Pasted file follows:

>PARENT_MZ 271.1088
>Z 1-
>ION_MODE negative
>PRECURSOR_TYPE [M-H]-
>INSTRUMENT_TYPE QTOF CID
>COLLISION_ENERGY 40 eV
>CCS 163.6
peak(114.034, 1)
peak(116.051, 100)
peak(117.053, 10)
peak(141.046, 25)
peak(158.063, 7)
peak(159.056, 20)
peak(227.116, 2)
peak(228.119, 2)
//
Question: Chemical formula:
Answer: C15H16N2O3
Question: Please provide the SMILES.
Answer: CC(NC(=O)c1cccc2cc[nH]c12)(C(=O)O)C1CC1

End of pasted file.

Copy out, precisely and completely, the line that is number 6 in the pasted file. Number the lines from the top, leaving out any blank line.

>COLLISION_ENERGY 40 eV